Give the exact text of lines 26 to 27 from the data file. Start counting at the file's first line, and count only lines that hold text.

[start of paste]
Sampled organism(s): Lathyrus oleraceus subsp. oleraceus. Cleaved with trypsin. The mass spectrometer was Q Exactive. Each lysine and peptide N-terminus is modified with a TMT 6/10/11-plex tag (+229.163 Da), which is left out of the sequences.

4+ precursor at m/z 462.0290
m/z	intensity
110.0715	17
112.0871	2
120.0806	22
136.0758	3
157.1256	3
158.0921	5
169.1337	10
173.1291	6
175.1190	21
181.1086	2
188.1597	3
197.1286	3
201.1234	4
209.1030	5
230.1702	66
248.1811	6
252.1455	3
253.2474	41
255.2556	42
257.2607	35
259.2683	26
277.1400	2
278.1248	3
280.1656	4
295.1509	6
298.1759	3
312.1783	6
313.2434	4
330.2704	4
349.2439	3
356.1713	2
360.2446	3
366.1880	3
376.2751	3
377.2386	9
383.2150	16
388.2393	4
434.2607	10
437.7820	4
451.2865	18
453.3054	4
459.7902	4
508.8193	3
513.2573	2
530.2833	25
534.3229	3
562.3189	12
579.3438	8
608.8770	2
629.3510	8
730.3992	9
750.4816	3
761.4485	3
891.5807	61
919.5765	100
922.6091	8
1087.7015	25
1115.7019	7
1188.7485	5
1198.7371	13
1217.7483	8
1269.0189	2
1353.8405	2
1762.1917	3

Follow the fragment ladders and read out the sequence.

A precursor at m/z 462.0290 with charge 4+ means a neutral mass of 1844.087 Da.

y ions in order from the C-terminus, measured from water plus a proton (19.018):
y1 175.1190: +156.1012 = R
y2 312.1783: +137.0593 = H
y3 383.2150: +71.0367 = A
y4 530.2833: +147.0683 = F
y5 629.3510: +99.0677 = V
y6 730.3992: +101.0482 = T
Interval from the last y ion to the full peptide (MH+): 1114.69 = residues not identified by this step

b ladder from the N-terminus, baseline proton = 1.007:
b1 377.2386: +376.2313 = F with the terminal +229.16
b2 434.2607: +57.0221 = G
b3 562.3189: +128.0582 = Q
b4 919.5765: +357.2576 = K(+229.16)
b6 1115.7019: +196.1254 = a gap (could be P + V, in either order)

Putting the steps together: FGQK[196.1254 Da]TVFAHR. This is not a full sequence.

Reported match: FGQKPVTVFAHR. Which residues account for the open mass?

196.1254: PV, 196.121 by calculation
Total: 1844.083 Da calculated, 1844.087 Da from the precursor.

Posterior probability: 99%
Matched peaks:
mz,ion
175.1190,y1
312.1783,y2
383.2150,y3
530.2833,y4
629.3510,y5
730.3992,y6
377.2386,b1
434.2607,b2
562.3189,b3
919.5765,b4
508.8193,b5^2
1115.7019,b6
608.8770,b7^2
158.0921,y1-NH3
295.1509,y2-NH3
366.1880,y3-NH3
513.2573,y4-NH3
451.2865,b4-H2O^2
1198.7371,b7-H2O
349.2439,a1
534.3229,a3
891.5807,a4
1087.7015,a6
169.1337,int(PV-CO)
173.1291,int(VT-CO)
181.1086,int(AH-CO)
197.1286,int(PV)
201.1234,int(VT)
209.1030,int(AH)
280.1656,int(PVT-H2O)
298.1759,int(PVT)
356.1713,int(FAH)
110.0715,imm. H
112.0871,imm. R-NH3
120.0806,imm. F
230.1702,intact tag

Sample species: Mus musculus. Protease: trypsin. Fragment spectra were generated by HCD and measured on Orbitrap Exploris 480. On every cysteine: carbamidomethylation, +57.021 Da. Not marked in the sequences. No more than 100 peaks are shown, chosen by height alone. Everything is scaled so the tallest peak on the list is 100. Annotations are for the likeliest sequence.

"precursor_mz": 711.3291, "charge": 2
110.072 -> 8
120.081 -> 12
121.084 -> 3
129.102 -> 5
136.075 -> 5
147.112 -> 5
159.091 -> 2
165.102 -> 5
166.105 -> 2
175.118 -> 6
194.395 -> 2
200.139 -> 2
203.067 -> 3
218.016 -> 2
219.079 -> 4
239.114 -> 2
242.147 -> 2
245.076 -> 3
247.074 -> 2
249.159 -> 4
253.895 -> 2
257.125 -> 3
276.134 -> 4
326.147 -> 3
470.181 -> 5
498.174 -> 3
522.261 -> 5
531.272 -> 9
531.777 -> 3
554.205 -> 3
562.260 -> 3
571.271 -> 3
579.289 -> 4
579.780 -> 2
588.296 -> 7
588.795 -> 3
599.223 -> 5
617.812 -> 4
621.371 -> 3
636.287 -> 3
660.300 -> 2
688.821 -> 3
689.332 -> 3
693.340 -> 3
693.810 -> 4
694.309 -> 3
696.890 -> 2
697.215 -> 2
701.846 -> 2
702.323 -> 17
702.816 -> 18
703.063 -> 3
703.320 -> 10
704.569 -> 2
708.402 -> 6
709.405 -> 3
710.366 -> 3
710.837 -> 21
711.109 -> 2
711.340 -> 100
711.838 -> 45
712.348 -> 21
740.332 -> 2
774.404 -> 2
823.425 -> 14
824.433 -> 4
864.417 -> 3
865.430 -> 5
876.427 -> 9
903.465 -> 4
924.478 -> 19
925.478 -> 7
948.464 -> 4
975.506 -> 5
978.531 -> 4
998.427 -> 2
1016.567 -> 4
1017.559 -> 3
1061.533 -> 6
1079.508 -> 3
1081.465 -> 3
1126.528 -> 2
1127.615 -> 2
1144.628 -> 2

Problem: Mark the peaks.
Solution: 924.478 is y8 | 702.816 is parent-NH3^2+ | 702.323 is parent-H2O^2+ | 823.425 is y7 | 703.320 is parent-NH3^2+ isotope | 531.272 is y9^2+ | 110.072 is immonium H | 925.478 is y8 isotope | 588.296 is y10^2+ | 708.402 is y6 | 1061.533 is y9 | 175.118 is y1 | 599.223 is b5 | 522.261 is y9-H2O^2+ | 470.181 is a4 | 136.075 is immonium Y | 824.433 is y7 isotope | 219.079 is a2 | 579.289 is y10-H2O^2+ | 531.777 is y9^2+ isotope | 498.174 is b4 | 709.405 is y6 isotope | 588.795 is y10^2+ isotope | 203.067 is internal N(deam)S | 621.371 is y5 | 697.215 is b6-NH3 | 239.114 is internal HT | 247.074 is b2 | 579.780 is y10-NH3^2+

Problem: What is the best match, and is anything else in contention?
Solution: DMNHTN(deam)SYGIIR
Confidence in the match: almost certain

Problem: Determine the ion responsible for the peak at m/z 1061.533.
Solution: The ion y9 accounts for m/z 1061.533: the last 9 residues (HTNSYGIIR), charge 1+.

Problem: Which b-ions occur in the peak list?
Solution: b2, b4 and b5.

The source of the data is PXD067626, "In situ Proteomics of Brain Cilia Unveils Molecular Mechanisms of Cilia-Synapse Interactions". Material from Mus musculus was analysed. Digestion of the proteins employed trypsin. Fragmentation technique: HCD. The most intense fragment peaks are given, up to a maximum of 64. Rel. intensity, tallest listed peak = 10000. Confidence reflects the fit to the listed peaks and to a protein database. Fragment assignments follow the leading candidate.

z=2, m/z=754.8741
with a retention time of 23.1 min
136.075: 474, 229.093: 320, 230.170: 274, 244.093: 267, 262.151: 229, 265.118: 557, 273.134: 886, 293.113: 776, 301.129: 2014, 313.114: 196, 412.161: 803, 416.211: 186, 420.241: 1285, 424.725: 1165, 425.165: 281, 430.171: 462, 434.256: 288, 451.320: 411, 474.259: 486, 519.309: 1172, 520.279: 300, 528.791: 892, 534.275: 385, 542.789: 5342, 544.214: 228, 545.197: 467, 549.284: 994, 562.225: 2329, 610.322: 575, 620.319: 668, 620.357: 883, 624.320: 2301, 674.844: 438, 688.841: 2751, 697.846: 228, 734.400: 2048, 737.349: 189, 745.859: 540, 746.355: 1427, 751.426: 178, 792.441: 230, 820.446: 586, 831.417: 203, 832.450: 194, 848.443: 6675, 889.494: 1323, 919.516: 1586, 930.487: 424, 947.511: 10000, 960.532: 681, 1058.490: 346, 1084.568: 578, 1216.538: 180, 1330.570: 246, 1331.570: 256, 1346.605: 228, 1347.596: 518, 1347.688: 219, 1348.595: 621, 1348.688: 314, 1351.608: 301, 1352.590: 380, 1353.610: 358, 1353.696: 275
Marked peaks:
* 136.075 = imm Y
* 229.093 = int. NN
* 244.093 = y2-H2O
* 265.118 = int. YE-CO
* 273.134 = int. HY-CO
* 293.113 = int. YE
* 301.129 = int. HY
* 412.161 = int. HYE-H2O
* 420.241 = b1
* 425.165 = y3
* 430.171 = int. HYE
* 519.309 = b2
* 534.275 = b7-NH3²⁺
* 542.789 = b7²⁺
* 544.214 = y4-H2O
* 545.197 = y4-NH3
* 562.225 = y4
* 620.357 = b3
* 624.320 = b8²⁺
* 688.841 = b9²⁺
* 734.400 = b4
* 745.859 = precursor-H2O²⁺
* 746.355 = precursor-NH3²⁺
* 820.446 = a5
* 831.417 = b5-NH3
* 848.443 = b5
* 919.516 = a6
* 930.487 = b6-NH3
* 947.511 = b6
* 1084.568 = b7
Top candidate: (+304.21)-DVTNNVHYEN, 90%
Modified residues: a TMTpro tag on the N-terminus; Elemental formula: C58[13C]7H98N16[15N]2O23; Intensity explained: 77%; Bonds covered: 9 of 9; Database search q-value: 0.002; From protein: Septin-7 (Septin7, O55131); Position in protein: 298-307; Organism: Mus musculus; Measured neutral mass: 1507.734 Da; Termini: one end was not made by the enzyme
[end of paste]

278.1248	3
280.1656	4